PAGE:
There are many other pictures which we would like to notice in this article, but want of space will forbid us to do so this week. We have merely room to mention, with warm approbation, the exceedingly dramatic little genre picture entitled "Shoo-fly," by the veteran Minstrel, Mr. DANIEL BRYANT, whose recent translation of HOMER has given him so high a rank among the best German scholars of the day.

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How they change! ESCULAPIUS now gives to us and our children, as medicine, what he denounced to the last generation as "pizen." The heresy of yesterday is the orthodoxy of to-day.

Thus the philosophy of those who are under the turf is refuted by those who are on the turf. It used to be said in regard to horses:—

"One white foot, buy him, "Two white feet, try him, "Three white feet, deny him, "Four white feet and a white nose, "Take off his shoes and give him to the crows."

But the advent of DEXTER has changed the sinister rhyme to:—

One white foot, spy him, Two white feet, try him, Three white feet, buy him, Four white feet and a white nose, And a mile in 2-17 he goes.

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Additional spots on the disk of the sun are reported. An ingenious writer, who candidly states that he is not an astronomer, accounts for them by suggesting that they are caused by stray shots from the Prussian sharpshooters who tried to bring down GAMBETTA'S balloon.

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We hear a great deal about "featherweights" in connection with racing. If there are such things as feather weights, why on earth don't the managers of Jerome Park races stuff the steeple-chase jockeys with them, to prevent them from being injured by such accidents as happened there on the opening day of the Autumn meeting?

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JACK SPRAT could eat no fat, His wife could eat no lean; And so between them both, They licked the platter clean.

JACK SPRAT was a near neighbor to the Poet. He was a remarkably delicate man, cadaverous and thin. A dyspeptic, always ailing, he was a subject of pity for his friends, and of wonder to his acquaintances. But behold the eternal fitness of things. Providence blessed him with a wife, his opposite in every respect. When extremes meet, a perfect whole is the result; and in this case it was a perfect marriage, fit to be sung by poets and embalmed in verse.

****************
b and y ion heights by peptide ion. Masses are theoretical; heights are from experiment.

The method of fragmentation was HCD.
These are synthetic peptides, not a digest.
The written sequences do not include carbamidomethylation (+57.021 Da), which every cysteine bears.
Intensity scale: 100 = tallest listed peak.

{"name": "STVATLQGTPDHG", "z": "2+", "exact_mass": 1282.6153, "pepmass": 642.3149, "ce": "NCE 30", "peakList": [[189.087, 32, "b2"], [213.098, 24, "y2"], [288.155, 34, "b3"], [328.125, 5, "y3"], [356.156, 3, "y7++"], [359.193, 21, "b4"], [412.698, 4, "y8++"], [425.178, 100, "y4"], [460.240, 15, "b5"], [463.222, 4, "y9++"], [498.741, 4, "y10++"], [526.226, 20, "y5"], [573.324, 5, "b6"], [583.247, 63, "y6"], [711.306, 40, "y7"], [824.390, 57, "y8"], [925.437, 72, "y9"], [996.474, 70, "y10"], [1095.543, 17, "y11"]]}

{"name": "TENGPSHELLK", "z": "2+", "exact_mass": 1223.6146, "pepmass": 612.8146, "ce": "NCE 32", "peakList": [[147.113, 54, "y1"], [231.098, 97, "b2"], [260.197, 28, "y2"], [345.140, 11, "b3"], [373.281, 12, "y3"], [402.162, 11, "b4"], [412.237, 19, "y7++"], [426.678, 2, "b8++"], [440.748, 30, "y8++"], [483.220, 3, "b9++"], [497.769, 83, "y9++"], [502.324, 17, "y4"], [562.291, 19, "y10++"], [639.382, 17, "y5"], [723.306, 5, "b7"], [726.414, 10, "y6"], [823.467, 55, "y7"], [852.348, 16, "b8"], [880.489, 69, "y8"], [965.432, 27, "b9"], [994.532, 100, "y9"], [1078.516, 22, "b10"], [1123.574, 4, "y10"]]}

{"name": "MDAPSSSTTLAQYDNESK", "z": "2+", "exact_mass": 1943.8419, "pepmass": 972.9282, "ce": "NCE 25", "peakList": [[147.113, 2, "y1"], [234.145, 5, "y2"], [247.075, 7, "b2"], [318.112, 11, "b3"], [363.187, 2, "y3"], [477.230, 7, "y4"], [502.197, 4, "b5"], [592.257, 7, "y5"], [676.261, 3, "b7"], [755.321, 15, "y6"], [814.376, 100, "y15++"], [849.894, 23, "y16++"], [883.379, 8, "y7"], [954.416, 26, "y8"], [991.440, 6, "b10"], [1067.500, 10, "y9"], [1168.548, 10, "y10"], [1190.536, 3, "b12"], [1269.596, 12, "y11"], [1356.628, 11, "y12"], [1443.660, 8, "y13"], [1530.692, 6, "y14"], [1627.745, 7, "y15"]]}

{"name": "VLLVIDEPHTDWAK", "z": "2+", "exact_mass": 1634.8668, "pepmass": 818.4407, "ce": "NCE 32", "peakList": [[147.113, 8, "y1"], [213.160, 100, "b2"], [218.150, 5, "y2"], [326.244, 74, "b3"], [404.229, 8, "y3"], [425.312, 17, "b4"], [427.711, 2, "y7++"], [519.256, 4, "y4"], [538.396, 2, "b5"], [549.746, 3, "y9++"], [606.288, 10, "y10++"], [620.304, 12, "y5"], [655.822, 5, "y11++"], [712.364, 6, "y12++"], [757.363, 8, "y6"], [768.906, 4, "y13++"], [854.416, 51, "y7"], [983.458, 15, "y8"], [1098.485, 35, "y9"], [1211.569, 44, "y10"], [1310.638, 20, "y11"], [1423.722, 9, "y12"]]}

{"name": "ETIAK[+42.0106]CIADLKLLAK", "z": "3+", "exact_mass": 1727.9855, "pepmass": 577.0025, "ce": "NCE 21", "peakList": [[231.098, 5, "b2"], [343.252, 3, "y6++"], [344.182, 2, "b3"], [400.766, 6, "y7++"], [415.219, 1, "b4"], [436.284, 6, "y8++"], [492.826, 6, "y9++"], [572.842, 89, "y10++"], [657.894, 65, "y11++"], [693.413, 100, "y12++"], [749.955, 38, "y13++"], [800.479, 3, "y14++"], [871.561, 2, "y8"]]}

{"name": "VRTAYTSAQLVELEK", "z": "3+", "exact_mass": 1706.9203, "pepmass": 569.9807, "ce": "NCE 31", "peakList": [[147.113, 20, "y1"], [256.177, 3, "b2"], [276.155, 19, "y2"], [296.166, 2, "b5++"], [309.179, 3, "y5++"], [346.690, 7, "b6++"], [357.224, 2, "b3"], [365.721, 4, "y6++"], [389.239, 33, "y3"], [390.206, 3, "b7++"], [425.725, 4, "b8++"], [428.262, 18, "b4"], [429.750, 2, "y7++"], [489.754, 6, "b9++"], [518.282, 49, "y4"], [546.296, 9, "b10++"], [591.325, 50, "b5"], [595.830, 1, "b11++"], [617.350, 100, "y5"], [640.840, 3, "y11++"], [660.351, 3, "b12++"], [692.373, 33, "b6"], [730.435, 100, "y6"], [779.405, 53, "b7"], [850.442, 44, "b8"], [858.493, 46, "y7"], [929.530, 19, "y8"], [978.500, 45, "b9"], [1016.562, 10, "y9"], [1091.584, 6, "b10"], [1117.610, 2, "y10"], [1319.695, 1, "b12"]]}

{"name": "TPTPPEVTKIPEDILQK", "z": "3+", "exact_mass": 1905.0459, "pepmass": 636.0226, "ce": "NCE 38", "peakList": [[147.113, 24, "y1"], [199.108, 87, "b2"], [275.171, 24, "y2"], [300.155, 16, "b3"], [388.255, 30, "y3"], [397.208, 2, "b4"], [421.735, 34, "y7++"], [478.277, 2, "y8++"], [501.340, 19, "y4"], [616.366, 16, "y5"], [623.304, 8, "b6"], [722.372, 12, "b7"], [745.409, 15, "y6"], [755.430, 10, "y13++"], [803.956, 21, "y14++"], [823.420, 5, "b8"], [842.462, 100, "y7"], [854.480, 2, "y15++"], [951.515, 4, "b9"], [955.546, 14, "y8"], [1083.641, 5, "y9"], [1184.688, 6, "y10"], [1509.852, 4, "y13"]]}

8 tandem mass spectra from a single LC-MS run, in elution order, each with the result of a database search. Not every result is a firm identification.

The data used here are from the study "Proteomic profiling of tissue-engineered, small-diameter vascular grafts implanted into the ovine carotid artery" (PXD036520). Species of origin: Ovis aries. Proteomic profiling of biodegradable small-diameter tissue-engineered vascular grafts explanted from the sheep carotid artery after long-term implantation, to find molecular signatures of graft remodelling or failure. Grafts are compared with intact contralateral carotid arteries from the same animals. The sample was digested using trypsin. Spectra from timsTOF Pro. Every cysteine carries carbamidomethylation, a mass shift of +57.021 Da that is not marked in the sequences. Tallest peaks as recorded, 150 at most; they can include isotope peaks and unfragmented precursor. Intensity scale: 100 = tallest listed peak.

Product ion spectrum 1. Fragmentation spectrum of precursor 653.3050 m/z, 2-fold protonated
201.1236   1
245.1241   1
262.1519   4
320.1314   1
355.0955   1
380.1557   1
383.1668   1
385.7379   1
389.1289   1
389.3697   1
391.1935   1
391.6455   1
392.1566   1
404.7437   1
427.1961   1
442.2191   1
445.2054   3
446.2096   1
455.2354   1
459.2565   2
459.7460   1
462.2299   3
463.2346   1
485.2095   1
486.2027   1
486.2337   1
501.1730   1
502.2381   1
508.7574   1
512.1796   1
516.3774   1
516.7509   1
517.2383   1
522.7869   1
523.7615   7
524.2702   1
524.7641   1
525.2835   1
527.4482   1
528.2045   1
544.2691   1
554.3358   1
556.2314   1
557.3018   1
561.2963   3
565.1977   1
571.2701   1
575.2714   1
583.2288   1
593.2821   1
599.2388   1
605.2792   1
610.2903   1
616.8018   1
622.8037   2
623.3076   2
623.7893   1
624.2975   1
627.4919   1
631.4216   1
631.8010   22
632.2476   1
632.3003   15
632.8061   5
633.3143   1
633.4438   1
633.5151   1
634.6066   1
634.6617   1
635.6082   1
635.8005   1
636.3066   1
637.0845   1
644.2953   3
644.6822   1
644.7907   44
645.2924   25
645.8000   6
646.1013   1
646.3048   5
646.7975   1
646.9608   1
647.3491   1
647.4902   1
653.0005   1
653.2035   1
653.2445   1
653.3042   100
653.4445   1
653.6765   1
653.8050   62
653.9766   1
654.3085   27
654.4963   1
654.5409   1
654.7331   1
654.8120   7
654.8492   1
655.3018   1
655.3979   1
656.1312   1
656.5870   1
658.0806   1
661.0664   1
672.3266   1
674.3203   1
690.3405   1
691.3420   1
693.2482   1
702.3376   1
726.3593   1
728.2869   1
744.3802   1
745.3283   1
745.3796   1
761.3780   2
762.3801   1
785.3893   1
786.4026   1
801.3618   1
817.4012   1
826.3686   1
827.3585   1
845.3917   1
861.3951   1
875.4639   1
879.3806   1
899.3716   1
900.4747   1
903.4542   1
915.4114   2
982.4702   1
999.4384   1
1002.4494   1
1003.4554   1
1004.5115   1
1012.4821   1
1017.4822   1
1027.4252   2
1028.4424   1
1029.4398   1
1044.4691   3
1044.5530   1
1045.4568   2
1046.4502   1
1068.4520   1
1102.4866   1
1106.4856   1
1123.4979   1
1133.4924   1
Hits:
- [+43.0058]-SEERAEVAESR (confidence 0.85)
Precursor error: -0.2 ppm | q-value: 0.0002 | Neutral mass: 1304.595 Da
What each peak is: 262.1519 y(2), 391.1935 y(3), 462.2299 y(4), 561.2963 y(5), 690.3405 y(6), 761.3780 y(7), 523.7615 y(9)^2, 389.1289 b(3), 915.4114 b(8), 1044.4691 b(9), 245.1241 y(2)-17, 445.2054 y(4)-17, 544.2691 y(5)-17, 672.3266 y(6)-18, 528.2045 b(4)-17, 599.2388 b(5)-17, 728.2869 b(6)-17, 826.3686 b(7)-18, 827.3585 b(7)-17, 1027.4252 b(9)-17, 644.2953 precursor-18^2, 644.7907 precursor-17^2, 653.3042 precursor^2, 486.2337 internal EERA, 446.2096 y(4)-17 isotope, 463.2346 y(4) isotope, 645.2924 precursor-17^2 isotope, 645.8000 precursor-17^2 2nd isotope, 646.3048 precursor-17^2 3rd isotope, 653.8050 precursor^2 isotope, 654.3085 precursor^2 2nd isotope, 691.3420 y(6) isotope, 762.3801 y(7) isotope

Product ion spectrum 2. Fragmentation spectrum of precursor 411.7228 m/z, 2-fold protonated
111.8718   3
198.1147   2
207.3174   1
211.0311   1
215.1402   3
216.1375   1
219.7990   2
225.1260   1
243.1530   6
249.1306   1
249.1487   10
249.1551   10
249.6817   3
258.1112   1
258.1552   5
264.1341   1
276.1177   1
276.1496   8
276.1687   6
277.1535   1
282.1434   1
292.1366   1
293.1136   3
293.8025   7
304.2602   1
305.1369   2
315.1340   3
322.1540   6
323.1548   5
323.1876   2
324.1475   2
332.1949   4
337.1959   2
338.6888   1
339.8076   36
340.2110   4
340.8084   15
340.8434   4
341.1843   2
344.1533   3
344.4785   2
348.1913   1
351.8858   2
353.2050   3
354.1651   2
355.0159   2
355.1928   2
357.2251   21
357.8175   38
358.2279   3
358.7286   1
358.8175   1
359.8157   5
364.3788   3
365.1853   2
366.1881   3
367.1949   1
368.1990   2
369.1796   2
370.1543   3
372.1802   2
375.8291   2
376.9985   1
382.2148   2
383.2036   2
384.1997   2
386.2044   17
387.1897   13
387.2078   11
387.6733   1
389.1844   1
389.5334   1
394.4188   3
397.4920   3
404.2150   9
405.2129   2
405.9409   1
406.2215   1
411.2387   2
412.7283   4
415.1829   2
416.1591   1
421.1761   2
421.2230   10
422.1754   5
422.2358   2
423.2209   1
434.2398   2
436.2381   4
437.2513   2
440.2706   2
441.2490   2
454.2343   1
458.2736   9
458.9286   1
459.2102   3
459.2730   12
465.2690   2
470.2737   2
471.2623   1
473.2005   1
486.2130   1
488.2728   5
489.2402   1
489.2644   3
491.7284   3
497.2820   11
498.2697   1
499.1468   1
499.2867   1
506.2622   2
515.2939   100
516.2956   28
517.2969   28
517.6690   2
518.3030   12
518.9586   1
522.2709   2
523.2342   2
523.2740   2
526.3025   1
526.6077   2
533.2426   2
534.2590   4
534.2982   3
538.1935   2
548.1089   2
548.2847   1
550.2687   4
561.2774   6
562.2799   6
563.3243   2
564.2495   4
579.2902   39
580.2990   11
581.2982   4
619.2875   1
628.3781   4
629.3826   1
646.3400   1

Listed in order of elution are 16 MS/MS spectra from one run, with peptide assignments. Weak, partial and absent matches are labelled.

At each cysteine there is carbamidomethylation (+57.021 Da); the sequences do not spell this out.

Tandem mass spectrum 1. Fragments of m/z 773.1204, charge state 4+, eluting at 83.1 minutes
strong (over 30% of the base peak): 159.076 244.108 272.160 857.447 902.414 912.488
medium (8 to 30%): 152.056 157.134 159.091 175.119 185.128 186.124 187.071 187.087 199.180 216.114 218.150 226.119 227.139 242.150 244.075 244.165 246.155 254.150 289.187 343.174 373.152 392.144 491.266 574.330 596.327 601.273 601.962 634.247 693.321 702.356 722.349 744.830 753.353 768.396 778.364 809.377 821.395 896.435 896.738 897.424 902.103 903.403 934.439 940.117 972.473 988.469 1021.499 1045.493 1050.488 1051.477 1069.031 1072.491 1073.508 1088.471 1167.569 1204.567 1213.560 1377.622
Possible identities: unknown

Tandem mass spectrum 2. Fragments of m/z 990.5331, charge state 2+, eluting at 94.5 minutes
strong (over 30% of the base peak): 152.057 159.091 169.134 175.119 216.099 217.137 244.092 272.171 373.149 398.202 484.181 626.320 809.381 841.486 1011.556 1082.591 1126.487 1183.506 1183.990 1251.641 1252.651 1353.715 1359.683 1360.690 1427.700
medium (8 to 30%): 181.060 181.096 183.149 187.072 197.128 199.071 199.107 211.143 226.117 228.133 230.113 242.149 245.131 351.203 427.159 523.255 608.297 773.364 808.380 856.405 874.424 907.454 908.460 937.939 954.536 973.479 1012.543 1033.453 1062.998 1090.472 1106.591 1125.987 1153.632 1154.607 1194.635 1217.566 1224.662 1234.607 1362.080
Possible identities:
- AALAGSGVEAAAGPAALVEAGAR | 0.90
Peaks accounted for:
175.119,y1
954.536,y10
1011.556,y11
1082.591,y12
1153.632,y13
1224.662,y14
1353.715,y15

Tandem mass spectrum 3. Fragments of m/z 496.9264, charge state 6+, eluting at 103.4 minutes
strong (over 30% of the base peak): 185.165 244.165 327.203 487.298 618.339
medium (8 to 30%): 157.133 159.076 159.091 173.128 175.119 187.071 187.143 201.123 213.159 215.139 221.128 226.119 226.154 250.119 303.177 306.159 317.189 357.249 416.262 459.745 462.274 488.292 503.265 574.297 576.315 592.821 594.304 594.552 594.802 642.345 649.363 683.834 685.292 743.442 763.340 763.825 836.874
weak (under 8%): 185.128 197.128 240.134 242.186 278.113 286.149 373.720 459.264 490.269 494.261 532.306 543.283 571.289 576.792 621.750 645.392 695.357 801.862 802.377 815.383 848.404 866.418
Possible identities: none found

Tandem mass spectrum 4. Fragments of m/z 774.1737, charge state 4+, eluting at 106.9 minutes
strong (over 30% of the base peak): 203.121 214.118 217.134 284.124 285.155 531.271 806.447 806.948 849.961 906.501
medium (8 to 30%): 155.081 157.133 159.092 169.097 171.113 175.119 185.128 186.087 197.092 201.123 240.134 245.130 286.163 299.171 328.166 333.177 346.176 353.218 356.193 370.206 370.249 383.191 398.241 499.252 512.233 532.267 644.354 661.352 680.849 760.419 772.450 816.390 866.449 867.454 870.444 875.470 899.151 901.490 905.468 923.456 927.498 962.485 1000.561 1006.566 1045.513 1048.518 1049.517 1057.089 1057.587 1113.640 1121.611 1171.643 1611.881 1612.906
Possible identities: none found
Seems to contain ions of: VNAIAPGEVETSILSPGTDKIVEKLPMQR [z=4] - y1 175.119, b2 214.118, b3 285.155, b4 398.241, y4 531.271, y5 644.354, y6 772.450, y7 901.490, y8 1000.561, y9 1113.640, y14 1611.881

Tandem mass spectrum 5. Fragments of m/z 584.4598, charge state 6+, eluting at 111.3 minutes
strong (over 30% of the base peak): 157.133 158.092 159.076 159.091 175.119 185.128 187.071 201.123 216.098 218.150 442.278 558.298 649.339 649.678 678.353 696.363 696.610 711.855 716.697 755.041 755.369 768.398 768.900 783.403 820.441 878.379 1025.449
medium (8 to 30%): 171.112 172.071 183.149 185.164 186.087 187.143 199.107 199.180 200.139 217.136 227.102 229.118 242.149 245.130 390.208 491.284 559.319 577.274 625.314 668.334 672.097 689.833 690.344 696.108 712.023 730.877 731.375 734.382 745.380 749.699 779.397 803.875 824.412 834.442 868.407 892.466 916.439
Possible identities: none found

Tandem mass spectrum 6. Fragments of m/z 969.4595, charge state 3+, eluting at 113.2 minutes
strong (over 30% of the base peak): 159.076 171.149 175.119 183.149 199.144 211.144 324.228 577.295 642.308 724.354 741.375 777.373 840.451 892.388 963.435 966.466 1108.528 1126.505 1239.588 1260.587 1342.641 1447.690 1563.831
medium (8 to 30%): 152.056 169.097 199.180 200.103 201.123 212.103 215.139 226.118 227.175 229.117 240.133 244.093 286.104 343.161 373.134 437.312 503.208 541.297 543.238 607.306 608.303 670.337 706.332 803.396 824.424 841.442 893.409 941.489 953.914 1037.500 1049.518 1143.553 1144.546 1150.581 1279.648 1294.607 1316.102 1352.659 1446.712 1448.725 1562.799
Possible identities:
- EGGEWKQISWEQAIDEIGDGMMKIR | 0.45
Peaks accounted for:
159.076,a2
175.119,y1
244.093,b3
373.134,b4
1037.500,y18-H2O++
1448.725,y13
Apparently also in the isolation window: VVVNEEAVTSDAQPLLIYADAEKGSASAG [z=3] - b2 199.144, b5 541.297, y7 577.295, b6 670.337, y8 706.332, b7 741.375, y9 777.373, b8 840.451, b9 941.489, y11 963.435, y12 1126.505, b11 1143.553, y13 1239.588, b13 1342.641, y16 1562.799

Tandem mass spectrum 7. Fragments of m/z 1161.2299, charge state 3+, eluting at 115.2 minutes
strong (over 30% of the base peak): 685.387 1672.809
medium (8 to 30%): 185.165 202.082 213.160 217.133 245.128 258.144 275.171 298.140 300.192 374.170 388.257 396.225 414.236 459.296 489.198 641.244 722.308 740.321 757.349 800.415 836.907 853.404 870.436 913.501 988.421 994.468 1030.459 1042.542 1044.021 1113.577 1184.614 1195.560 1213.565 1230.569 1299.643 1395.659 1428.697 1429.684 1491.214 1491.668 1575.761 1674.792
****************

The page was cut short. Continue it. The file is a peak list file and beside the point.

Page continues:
When JACK SPRAT met SALLY STUBBS, at a husking party, she took his eye, and kept it. She filled his heart completely. A rosy-cheeked, buxom lass, healthy and hearty, dimples and dumplings combined, she captivated and carried, by sheer force of weight, the delicate soul of poor JACK.

It was a case of latitude against longitude; strength against weakness, smiles against tears, laughter against groans. And so the poor fellow, feeling an unacknowledged desire to find some one able to support and protect him, yielded to the advice of his friends and his own inclinations, and laid his attenuated hand, with his poor little heart in it, at the fat feet of fair SALLY STUBBS.

He was smiled upon, broad-grinned upon, and accepted; and thereby rendered for the nonce the happiest of men. Tradition has it that the next day he actually ate a hearty dinner, and did not complain of his digestion immediately after. But this is considered doubtful by many.